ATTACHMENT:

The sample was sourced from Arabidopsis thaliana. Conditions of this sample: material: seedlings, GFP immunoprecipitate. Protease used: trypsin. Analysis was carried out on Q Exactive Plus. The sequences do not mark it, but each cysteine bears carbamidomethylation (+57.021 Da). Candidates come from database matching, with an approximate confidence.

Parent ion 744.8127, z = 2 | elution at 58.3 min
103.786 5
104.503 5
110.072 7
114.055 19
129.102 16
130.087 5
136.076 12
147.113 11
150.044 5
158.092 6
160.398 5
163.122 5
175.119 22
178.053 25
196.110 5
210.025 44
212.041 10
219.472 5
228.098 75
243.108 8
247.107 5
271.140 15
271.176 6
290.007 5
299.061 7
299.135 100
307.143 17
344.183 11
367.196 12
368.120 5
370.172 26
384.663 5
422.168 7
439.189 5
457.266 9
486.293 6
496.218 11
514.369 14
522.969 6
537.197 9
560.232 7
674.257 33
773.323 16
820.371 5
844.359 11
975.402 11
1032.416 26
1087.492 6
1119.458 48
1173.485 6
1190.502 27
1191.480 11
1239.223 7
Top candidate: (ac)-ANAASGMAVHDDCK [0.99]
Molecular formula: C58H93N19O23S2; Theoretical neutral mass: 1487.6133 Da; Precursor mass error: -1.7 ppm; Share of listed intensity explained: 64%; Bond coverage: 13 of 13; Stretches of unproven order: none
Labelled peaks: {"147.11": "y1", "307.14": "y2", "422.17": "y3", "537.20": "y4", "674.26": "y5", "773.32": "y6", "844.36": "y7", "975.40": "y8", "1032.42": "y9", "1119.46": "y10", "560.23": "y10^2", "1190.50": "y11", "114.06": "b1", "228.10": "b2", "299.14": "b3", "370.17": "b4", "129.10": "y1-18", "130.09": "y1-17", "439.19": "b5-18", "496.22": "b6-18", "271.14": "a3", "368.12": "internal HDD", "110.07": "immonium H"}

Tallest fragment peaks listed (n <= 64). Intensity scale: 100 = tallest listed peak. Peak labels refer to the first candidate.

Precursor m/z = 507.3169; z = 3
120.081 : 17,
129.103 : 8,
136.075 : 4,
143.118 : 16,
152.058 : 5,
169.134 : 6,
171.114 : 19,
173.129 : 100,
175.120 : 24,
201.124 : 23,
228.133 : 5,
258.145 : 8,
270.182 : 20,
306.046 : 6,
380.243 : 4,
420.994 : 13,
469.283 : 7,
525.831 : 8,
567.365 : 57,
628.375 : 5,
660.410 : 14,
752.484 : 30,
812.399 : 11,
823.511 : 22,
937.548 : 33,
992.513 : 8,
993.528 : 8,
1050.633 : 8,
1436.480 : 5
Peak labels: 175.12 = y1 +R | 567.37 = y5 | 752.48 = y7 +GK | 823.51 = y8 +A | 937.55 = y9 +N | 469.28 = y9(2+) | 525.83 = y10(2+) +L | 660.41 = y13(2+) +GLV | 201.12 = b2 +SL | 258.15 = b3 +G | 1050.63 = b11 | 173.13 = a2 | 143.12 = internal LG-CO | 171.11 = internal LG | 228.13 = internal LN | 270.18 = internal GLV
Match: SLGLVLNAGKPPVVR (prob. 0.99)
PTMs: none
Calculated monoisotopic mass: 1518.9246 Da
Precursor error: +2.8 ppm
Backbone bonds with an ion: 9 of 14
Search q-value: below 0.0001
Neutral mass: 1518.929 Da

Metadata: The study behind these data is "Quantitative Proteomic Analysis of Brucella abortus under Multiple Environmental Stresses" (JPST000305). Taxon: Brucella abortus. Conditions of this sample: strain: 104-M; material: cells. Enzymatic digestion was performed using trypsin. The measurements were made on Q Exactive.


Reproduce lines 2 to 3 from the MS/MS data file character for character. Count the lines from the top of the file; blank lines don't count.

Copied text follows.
Parent ion 744.8127, z = 2 | elution at 58.3 min
103.786 5